Aboriginal Health #CoronaVirus News Alert No 59 : May 12 #KeepOurMobSafe #OurJobProtectOurMob : Adrian Carson CEO @IUIH_ @DeadlyChoices The importance of health promotion and prevention during the #covid-19 pandemic

The COVID-19 pandemic highlights more than ever, the need for a robust, agile and culturally relevant health promotion and prevention strategy, particularly for Aboriginal and Torres Strait Islander people.

While traditional public health promotion[1] has delivered important messaging and education to mainstream Australians, it has failed to reach and have meaning to Aboriginal and Torres Strait Islander people.  This is due to a range of factors including: use of language and terminology that is foreign, lower health literacy, and stigmatisation through ‘failure’ to change lifestyle choices.[2]

The dispersed geographic spread of our Aboriginal and Torres Strait Islander communities also presents a challenge in ensuring that key health promotion and prevention messages are delivered through a range of appropriate channels and multi-media formats.

Adrian Carson has over 28 years’ experience in the Indigenous Health sector, working within government and non-government organisations.

As CEO of the Institute for Urban Indigenous Health Ltd, he leads the development and integration of health and wellbeing services to Australia’s largest and fastest growing Aboriginal and Torres Strait Islander population in South East Queensland.

He has served as Chief Executive Officer of the Queensland Aboriginal and Islander Health Council and on numerous other Aboriginal health organisations.

Originally published HERE 

While many Australians may believe that the majority of Aboriginal and Torres Strait Islanders live in remote and very remote regions, the majority (79%) in fact live in urban areas. [3]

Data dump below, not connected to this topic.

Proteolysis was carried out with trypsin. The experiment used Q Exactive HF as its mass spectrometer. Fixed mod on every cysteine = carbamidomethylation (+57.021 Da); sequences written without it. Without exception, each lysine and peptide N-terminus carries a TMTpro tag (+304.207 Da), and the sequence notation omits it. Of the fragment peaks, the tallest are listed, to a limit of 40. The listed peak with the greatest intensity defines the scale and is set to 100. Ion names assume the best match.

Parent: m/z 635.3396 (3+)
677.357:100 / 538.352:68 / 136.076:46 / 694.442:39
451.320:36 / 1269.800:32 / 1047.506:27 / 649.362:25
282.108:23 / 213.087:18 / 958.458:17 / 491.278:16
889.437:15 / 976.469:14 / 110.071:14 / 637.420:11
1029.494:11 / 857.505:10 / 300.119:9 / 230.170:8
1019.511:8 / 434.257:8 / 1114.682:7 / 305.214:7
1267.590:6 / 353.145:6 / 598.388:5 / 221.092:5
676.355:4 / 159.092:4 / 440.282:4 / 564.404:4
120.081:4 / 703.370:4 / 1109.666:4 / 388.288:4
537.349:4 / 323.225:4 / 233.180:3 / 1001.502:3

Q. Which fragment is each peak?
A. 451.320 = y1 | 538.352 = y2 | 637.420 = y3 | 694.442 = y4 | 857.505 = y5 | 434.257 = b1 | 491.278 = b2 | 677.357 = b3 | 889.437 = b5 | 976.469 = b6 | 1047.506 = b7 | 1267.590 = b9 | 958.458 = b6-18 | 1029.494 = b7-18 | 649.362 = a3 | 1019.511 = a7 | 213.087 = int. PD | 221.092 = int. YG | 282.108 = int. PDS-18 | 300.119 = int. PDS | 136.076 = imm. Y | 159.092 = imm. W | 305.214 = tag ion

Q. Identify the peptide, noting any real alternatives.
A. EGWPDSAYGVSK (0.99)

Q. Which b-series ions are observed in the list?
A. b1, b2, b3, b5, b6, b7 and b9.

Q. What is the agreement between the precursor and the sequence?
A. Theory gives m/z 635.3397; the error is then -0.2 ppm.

South East Queensland has recorded the largest and equal fastest growing Aboriginal and Torres Strait Islander population in the country.[4]  It is estimated that the Aboriginal and Torres Strait Islander population will grow to 133,000 by 2031. [5]

To address the growing population and demand for health services in the region, the Institute for Urban Indigenous Health (IUIH) was established in 2009 to assist the four member Aboriginal Community Controlled Health Services (ACCHSs) with regional planning, development and delivery of comprehensive primary health care services.

Deadly Choices was established as the flagship preventative health and community engagement brand of IUIH.  “Deadly” meaning good to Aboriginal and Torres Strait Islander people, Deadly Choices is a strengths-based approach that uses cultural identity to define what it means to make healthy choices and reinforces our people as leaders and health promoters.[6]

Deadly Choices is considered one of Australia’s most recognizable Aboriginal and Torres Strait Islander brands, with over 30 Aboriginal Community Controlled Health Organisations ACCHOS and 16 NRL and AFL clubs nationally already delivering Deadly Choices licensed activities across the country.

Behind the brand is a suite of health education, behaviour change programs and social marketing that have increased the number of Aboriginal and Torres Strait Islanders taking control of their health by accessing their local health services, completing regular Health Checks, and engaging in physical activity, nutrition, quit smoking and other healthy lifestyle programs – all critical determinants of better health outcomes.

Since 2010-11, Deadly Choices has contributed to:

  • 762% increase in health checks completed in SEQ[7]
  • 33,000 new patients reached
  • 576% increase in GP Management Plans

In 2018-19 alone, there were 38,000 active clients in SEQ and over 23,000 health checks completed.[8]

An external evaluation of Deadly Choices multimedia campaign[9] found very strong campaign recognition (73%), call to action was very high (85% indicated starting some health change after seeing the campaign) and exceptional Net Promoter Score[10] – 59 compared to best industry score of 27.

The emergence of the COVID-19 pandemic in Australia and increasing restrictions on group assembly and social distancing necessitated a rethinking of the structure and delivery of Deadly Choices programs and activities.

Building on the recognition and experience with highly engaged Aboriginal and Torres Strait Islander people on social media[11]Deadly Choices dramatically increased our offerings.